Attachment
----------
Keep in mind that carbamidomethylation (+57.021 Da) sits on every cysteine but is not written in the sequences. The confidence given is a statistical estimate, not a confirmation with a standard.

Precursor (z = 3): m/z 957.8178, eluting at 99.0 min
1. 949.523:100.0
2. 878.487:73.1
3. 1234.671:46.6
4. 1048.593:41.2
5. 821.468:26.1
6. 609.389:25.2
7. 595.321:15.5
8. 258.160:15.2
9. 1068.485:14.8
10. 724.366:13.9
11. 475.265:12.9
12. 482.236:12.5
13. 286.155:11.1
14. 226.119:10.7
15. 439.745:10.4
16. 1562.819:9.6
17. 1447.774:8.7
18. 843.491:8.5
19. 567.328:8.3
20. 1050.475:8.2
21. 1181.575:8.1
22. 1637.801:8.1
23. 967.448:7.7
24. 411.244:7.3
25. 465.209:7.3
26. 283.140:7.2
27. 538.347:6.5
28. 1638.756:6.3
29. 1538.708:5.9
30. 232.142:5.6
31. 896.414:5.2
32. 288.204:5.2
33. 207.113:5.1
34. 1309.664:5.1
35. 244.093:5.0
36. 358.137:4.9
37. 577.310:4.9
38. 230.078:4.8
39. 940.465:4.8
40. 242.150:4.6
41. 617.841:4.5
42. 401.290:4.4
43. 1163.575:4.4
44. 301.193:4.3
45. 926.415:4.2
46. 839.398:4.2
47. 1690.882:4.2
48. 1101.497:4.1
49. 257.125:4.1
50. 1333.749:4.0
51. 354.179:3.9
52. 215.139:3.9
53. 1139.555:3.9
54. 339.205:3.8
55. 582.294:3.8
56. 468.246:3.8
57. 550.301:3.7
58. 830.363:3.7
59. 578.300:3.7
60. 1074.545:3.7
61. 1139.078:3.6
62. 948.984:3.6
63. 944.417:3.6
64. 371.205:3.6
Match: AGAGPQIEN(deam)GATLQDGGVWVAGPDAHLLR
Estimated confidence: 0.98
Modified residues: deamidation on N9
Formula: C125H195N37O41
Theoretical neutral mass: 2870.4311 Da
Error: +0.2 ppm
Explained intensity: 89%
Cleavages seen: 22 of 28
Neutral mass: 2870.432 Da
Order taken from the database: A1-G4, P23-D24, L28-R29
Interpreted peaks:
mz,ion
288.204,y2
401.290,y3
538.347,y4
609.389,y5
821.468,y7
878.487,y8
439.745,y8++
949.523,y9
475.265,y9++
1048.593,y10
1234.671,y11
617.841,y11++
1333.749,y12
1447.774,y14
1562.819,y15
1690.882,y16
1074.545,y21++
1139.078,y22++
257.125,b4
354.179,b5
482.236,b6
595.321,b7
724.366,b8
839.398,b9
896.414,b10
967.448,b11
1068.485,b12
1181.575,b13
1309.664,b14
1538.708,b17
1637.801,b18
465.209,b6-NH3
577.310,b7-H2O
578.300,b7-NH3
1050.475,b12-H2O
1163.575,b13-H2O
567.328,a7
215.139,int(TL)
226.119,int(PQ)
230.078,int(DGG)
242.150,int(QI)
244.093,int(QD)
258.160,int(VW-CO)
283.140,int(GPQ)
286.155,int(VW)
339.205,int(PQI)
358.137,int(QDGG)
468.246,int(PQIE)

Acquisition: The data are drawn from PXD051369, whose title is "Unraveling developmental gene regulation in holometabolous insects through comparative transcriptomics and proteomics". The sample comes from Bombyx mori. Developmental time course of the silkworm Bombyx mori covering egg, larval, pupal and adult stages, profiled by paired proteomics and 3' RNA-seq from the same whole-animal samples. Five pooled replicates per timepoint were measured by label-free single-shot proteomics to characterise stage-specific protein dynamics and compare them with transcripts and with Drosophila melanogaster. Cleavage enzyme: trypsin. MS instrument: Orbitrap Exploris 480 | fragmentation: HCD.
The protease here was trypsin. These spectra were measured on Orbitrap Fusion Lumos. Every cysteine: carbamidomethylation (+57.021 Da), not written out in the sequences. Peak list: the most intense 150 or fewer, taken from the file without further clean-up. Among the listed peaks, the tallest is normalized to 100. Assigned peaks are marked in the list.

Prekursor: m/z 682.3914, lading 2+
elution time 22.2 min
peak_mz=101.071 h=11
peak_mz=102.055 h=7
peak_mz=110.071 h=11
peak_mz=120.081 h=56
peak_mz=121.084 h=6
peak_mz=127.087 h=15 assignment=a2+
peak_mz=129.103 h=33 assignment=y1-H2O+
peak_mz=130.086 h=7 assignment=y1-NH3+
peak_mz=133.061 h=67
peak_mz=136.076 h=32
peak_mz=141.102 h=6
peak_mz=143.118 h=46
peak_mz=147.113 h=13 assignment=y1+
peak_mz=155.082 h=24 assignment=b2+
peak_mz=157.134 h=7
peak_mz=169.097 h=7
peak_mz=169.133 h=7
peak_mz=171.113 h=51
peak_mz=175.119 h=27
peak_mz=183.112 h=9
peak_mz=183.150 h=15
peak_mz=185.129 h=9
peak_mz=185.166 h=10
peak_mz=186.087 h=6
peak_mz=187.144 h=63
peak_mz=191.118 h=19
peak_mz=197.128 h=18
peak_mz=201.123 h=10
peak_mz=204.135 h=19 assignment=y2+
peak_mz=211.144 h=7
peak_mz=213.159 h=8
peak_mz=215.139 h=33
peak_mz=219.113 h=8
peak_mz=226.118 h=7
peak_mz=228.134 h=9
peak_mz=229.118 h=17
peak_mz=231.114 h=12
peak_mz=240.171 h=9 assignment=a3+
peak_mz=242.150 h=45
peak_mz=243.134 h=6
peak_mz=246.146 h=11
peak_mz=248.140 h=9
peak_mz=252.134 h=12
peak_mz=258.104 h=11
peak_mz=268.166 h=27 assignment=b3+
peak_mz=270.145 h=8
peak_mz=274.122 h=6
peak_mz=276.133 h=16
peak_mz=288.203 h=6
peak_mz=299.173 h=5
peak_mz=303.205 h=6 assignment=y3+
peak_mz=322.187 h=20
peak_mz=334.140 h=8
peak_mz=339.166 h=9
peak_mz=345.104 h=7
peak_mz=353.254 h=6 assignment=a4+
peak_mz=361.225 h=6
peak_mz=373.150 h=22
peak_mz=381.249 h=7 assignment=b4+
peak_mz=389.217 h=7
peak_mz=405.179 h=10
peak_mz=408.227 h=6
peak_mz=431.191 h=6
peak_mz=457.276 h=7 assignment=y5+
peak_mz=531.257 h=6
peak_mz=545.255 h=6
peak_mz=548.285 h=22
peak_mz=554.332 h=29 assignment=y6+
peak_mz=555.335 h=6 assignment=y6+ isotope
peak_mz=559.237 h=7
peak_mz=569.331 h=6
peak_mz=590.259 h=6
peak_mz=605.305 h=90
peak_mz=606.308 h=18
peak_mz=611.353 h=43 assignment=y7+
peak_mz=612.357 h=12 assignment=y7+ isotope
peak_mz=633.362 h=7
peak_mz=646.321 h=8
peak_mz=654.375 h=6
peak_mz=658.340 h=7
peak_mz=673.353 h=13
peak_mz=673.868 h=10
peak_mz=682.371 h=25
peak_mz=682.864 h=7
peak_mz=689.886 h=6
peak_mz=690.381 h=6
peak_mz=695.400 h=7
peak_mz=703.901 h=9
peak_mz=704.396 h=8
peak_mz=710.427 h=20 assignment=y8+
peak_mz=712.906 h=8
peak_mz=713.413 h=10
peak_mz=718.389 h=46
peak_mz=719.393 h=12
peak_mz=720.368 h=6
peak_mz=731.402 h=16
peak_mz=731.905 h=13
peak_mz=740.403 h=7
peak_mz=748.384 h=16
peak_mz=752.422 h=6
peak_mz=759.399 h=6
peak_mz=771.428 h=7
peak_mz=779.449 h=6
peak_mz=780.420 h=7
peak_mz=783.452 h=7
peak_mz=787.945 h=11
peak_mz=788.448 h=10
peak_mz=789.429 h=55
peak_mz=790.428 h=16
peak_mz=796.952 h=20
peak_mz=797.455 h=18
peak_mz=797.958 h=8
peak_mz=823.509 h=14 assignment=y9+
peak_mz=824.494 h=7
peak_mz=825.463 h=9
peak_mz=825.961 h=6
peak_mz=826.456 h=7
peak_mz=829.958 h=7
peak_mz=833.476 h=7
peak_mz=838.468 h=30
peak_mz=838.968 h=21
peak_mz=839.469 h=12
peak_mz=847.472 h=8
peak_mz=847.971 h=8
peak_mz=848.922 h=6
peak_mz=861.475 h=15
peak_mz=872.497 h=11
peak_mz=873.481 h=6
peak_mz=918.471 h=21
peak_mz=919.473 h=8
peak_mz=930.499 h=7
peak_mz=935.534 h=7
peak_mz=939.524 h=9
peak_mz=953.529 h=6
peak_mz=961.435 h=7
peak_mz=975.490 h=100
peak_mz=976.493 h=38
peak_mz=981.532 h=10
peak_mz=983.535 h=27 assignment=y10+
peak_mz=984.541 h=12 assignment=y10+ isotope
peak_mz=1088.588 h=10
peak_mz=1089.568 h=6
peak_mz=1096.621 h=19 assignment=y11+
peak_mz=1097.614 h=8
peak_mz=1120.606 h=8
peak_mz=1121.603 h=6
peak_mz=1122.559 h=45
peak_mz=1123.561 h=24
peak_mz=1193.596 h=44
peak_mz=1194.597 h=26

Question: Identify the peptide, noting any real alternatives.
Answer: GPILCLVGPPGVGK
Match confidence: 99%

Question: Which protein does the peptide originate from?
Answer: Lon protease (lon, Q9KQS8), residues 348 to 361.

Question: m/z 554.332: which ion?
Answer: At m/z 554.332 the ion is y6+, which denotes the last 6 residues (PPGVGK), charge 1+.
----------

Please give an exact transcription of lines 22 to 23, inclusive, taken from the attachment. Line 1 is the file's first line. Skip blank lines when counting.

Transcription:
20. 1050.475:8.2
21. 1181.575:8.1